|about search site map editors donate contact help|
1-94 HISTORY 679 Caribbean Basin II COURSE OUTLINE
I. INSTRUCTOR: Professor R. L. Woodward, Jr.
Office: Hebert 118. Telephone: (504) 862-8616; FAX(504) 862-8739 Office Hours: 9-11, Tuesdays & Thursdays Class Meetings: Tuesdays & Thursdays 11-12:15 This course deals with the history of the circum-Caribbean region since
about 1800. This area includes the Caribbean islands, Central America, the Guianas, Venezuela, and Colombia, although relatively little attention is given to the South American parts of the region. The course will focus primarily on Central America and the Spanish-speaking Caribbean. The course will include both lecture and discussion sessions, with considerable emphasis on historical writing.
II. REQUIRED READING:
By the Mid-Term Examination: F. Knight, THE CARIBBEAN: GENESIS OF A FRAGMENTED NATIONALISM, 2d ed. (1990), pp. 120-274.=20 R. L. Woodward, CENTRAL AMERICA, A NATION DIVIDED, 2d ed., pp. 92-223 (pp. 1-91 optional). Leslie Bethell, editor, CENTRAL AMERICA SINCE INDEPENDENCE (1991), pp.1-67. Louis A. Perez, CUBA, BETWEEN REFORM AND REVOLUTION (1988), pp.70-188 (pp. 1-69 optional). By the Final Examination: Bethell, CENTRAL AMERICA SINCE INDEPENDENCE, pp. 68-326. Woodward, CENTRAL AMERICA, pp. 224-83. Jules Benjamin, THE UNITED STATES & THE ORIGINS OF THE CUBAN REVOLUTION (1991). Knight, THE CARIBBEAN, pp. 275-331. Knut Walter, THE REGIME OF ANASTASIO SOMOZA (1993). Robert Williams, EXPORT AGRICULTURE AND THE CRISIS IN CENTRAL AMERICA (1987). Perez, CUBA, pp. 189-381. James Dunkerley, THE PACIFICATION OF CENTRAL AMERICA (1994). RECOMMENDED TO GRADUATE STUDENTS: James Dunkerley, POWER IN THE ISTHMUS (1988).
III. Lecture Topics:
11. Cuban Independence.
MID-TERM EXAMINATION (Tuesday, 1 March 1994) 12. The "Liberal" heritage in the Caribbean Basin in the 20th century. 13. The Roosevelt Corollary and US intervention in the Caribbean, 1898-1934. 14. The Sandino Revolt, the Somoza dynasty, and the "Dictators' League" in
Central America. 15. Social Revolution in the Caribbean Basin, 1945-1994: The Challenge to
Liberalism. 16. The "Democratic Left": Venezuela and COsta Rica, 1945-1994. 17. "Ten Years of Spring" in Guatemala, 1944-54, and aftermath. 18. The Cuban Revolution of Fidel Castro. 19. Panama and the Canal, 1904-2000. 20. Continuing Colonial Areas & their Independence (Non-Spanish Caribbean). 21. The Dominican Intervention of 1965 and its aftermath. 22. Sandinismo and the Nicaraguan Revolution. 23. Class Struggle in El Salvador. 24. Colombia and the "Drug Wars." 25. Democratic Militarism in Honduras. 26. Conclusions.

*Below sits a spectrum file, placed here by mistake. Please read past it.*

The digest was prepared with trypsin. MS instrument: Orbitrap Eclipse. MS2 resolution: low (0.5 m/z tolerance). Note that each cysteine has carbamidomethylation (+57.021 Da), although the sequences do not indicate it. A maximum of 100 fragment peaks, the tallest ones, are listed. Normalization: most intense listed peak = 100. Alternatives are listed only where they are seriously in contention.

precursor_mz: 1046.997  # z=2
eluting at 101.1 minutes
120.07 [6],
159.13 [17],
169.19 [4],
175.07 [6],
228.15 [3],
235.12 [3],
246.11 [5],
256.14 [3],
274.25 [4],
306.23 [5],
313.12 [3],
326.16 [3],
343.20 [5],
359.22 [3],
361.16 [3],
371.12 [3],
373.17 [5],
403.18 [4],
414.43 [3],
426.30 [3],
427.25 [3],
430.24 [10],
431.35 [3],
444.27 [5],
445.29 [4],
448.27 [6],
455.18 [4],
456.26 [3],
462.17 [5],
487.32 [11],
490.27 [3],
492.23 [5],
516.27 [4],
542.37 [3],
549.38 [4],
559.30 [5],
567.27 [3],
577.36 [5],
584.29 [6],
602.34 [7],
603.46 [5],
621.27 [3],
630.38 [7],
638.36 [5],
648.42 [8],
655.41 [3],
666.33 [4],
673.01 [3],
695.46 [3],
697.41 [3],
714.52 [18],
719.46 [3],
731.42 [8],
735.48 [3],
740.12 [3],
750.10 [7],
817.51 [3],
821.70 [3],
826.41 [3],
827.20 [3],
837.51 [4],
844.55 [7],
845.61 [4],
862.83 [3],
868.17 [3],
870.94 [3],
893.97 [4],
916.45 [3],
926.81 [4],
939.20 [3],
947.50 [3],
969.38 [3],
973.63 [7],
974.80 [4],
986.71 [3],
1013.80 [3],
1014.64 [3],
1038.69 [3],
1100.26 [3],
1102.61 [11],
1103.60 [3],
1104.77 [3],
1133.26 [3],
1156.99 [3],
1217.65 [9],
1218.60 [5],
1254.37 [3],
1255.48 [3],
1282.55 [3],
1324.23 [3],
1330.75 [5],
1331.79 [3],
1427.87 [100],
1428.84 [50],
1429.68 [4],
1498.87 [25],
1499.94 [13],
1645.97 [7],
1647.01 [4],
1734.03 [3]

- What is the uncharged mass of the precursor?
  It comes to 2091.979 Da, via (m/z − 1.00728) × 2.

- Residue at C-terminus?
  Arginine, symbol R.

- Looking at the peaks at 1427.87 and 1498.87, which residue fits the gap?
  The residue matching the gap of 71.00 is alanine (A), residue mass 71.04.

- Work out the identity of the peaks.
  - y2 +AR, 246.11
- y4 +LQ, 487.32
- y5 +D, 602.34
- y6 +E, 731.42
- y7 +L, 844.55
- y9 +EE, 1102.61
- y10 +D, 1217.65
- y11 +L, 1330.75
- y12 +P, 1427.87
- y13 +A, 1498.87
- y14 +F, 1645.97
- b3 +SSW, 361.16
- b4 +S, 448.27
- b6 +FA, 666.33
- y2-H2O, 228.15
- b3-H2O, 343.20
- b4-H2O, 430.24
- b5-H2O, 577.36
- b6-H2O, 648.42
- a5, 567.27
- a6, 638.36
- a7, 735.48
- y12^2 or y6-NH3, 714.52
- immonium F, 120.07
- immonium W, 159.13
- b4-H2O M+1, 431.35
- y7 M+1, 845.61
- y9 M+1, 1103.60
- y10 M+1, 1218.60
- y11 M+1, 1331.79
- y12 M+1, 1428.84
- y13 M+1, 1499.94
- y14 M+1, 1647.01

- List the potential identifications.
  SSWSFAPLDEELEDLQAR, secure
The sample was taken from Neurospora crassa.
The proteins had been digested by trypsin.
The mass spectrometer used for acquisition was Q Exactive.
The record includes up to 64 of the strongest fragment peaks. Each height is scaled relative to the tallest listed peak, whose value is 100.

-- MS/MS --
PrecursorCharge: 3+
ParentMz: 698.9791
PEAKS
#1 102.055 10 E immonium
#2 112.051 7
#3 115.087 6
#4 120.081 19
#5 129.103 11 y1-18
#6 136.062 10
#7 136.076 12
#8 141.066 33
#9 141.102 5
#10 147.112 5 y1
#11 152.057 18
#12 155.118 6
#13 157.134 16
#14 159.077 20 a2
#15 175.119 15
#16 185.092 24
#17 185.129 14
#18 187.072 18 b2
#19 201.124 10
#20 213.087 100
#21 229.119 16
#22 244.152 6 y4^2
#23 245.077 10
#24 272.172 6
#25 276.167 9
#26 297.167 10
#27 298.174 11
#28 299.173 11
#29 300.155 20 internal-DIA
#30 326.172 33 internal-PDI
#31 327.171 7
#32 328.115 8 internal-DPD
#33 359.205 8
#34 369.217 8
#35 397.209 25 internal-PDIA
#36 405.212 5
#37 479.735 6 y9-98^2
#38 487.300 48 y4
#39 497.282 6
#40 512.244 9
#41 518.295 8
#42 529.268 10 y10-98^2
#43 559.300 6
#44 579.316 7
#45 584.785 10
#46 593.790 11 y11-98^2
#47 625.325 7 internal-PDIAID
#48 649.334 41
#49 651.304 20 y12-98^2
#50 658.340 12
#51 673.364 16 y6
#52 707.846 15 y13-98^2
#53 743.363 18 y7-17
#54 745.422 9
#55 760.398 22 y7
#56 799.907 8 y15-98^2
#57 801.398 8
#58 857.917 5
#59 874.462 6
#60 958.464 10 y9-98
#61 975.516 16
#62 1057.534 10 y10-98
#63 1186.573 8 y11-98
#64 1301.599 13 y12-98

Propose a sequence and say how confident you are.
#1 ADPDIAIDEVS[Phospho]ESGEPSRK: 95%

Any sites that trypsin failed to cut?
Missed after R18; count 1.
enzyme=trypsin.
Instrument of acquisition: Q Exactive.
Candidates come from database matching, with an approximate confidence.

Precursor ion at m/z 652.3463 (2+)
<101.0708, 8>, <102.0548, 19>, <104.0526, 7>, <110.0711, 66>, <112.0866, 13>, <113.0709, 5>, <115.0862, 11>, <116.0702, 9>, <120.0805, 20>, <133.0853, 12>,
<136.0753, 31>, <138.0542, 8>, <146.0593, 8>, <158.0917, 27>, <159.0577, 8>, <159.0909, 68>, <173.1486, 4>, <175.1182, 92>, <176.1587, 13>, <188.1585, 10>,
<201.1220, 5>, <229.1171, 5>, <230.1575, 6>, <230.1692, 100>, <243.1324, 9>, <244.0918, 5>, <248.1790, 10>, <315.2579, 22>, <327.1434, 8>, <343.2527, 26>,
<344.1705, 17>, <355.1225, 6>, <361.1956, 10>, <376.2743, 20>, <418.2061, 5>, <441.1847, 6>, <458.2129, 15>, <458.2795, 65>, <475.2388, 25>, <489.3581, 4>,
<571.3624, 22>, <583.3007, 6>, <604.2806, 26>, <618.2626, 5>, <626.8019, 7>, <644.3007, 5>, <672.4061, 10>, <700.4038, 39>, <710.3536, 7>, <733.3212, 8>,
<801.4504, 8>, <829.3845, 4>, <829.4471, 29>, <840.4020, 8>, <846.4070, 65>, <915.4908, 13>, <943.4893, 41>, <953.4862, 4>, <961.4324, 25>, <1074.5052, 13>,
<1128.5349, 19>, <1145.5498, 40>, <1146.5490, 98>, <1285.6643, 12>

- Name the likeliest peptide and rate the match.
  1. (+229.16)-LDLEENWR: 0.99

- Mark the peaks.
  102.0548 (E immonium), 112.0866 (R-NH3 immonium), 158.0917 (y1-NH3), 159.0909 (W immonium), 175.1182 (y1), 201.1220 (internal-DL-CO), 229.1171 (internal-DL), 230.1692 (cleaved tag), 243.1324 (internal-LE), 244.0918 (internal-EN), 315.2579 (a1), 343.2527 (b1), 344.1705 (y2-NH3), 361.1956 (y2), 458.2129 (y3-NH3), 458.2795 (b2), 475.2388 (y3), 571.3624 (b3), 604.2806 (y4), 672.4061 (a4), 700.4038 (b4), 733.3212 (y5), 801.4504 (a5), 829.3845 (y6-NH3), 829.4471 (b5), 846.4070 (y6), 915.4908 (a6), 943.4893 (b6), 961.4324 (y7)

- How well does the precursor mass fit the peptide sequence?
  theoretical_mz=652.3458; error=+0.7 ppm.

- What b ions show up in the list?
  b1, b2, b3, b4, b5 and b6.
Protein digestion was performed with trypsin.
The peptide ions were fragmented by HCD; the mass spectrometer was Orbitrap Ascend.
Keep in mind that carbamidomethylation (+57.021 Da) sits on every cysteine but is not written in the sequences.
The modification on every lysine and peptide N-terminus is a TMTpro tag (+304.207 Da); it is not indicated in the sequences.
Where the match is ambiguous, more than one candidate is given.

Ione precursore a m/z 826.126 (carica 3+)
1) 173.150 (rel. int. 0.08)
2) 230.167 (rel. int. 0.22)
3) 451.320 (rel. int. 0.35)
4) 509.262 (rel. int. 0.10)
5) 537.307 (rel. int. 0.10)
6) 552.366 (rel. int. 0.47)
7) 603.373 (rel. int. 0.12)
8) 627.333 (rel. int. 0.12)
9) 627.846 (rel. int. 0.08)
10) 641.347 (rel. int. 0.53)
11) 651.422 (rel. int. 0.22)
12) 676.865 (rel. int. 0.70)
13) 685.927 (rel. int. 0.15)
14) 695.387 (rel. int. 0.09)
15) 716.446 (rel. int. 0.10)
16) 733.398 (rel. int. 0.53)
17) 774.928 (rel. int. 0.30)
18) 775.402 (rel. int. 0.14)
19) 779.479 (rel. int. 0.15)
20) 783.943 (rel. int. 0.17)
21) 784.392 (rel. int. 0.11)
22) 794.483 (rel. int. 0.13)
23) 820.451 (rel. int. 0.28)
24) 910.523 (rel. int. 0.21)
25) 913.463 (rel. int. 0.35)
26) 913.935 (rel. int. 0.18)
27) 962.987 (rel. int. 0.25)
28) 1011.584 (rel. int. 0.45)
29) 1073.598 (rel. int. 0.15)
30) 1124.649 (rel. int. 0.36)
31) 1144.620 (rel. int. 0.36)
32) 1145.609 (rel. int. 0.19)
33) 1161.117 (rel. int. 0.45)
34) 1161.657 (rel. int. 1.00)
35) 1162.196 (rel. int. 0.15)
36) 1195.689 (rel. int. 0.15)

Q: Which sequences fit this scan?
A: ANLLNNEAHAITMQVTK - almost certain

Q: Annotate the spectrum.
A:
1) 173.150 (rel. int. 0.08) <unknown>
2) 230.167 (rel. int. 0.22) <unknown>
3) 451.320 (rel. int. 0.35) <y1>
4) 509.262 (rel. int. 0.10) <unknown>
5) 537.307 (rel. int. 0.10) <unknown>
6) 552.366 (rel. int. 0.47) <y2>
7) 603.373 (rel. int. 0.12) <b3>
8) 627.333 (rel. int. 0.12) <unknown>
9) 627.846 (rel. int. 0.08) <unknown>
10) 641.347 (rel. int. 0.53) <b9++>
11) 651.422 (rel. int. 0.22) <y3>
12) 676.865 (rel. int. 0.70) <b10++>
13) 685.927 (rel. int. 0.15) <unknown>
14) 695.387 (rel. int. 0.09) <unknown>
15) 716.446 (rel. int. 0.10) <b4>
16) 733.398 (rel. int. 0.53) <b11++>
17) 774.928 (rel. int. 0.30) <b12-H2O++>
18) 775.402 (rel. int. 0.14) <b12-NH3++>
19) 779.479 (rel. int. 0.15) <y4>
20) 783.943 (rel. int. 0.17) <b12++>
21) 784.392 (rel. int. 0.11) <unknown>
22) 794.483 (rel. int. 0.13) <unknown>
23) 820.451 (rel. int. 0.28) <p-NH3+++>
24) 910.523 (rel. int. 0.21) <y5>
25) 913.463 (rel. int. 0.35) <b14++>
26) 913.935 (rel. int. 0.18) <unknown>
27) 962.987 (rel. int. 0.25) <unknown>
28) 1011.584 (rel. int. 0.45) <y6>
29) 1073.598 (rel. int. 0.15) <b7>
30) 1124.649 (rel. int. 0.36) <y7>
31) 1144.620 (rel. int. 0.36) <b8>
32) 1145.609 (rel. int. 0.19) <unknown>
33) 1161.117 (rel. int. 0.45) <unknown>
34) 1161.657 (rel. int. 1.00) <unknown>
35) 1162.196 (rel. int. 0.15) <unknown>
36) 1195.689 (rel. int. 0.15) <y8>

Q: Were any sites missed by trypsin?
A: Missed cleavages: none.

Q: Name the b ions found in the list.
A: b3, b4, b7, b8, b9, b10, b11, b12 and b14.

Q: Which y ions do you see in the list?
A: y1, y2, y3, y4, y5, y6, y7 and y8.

IV. TERM PAPER: Each student will write a research paper on a topic within the scope of the course, to be selected in consultation with the instructor. The paper should be thought of as a scholarly article, about 15-30 pages (typed, double-spaced) in length (or about 5,000 words), including notes and bibliography. The paper must be carefully documented with endnotes or footnotes and a bibliography indicating the sources of all information within the paper. In general, this means a note at the end of each paragraph indicating the source(s) of information in that paragraph. Exceptions would be introductory and concluding paragraphs containing the author's own observations, remarks as to methodological approach (although reference to other works is also appropriate here), or conclusions drawn from the evidence presented. Quotations should be used sparingly, but when used a note should identify clearly the source. In addition, good writing dictates that it be clear in the text who is being quoted and why. Notes, either at the bottom of each page or at the end of the paper, should be numbered consecutively. Notes and bibliography should follow standard form for historical articles, a guide for which is Kate Turabian, A MANUAL FOR WRITERS OF TERM PAPERS, THESES AND DISSERTATIONS. For examples of this sort of historical writings see any issue of the HISPANIC AMERICAN HISTORICAL REVIEW, JOURNAL OF MODERN HISTORY, AMERICAN HISTORICAL REVIEW, OR JOURNAL OF AMERICAN HISTORY.
Topics must be selected by 1 February and a tentative outline submitted by Thursday, 10 February. An outline of your paper is due by 1 March and the paper must be turned in by Tuesday, 15 March. This paper will be returned to you and a revised, final version must be submitted to the instructor no later than the last day of classes. This course fulfills the writing requirement for undergraduates.
V. EXAMINATIONS & GRADING: